Canucks Analysis: Reason for Vancouver Fans to Hope?

Steve JohnsonContributor IMarch 28, 2008

With five games to go in the regular season, the Vancouver Canucks’ roller coaster ride into the post season continues. After reeling off three straight wins last week to solidify their spot in the post season, three subsequent losses have cast a pall over the team and their fans hopes and pessimism rules the day. However, there are reasons to be optimistic.

The biggest reason to feel positive is the resolution of goaltender Roberto Luongo’s personal crisis. After having to endure several months of his wife’s difficult pregnancy while she lived in Florida, he became the proud father of a healthy baby girl yesterday and both his daughter and wife are doing well. That alone should propel Luongo’s game back to the level the team has come to expect and help elevate the rest of the team’s performance accordingly.

It’s been traditional among the sporting community, the jockstrap and testosterone crowd, to ignore personal issues, leave them in the locker room and give your 100% focus on the ice. However, those of us who’ve played the game understand some things can’t be ignored and when the health of your loved one and your child are involved, nothing can completely remove that from your mind. Luongo is human and his game has suffered because if it. But now it’s no longer an issue and considering the professionalism of Luongo and the character of the team around him look for a return to the type of hockey Canuck fans have become accustomed to, starting tonight in Minnesota.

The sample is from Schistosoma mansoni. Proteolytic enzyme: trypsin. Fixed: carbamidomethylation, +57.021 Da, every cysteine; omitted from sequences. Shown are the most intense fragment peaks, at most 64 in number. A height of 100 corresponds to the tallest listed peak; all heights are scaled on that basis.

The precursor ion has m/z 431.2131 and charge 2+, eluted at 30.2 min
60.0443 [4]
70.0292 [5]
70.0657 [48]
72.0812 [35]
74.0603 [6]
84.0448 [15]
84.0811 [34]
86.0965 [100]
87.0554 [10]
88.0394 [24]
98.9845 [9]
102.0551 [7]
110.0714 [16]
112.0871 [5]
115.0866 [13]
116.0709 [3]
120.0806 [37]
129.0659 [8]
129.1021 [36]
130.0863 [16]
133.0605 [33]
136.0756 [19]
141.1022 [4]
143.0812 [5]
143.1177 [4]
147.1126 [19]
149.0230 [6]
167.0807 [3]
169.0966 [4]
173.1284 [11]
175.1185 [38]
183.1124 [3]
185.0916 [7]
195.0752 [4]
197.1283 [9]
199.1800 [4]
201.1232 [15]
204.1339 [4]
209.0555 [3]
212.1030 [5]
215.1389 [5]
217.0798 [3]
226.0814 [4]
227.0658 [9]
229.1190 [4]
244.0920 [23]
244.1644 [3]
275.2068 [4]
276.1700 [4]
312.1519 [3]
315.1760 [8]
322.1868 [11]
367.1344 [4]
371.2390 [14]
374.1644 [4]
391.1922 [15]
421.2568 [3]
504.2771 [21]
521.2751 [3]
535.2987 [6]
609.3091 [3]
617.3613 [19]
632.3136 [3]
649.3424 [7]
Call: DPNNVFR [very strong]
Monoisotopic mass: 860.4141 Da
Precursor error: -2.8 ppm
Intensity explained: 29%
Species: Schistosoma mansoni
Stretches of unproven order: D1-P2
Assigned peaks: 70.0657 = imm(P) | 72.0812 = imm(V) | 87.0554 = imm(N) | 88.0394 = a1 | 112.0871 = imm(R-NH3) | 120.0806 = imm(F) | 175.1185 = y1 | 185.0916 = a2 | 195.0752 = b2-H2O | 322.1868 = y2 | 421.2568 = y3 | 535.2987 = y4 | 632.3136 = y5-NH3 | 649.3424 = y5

On the negative side of the equation is the continuing disappointing play of Kevin Bieksa.  With the defense already hurting from nagging injuries to Sammi Salo, season ending surgeries to Lukas Krychek and time consuming rehabs for Matthias Ohlund, a healthy and aggressive Bieksa is essential for a healthy and effective blue line in the playoffs for the Canucks. Kevin Bieksa was a stud last season and has shown flashes of his former ability, however since his return from a serious calf laceration, he has not played with the aggressiveness and instinct for the play that a premier defenseman needs. From a fan’s standpoint I can only hope the atmosphere of playoff hockey arouses those instincts we all know he has and brings him back to become that intimidating, offensive defenseman the Canucks dearly need to make an impact in the playoffs.

With five games left, all against divisional opponents, this next week will tell the tale. If the Canucks play well and take a playoff position then the next month could auger well for them and their fans. However, If they play a lackluster game and back into the playoffs by virtue of the rest of the division beating each other up, then break out the golf clubs and look to rebuild the squad, because the current lineup will have proved they just don’t have the chemistry needed to win.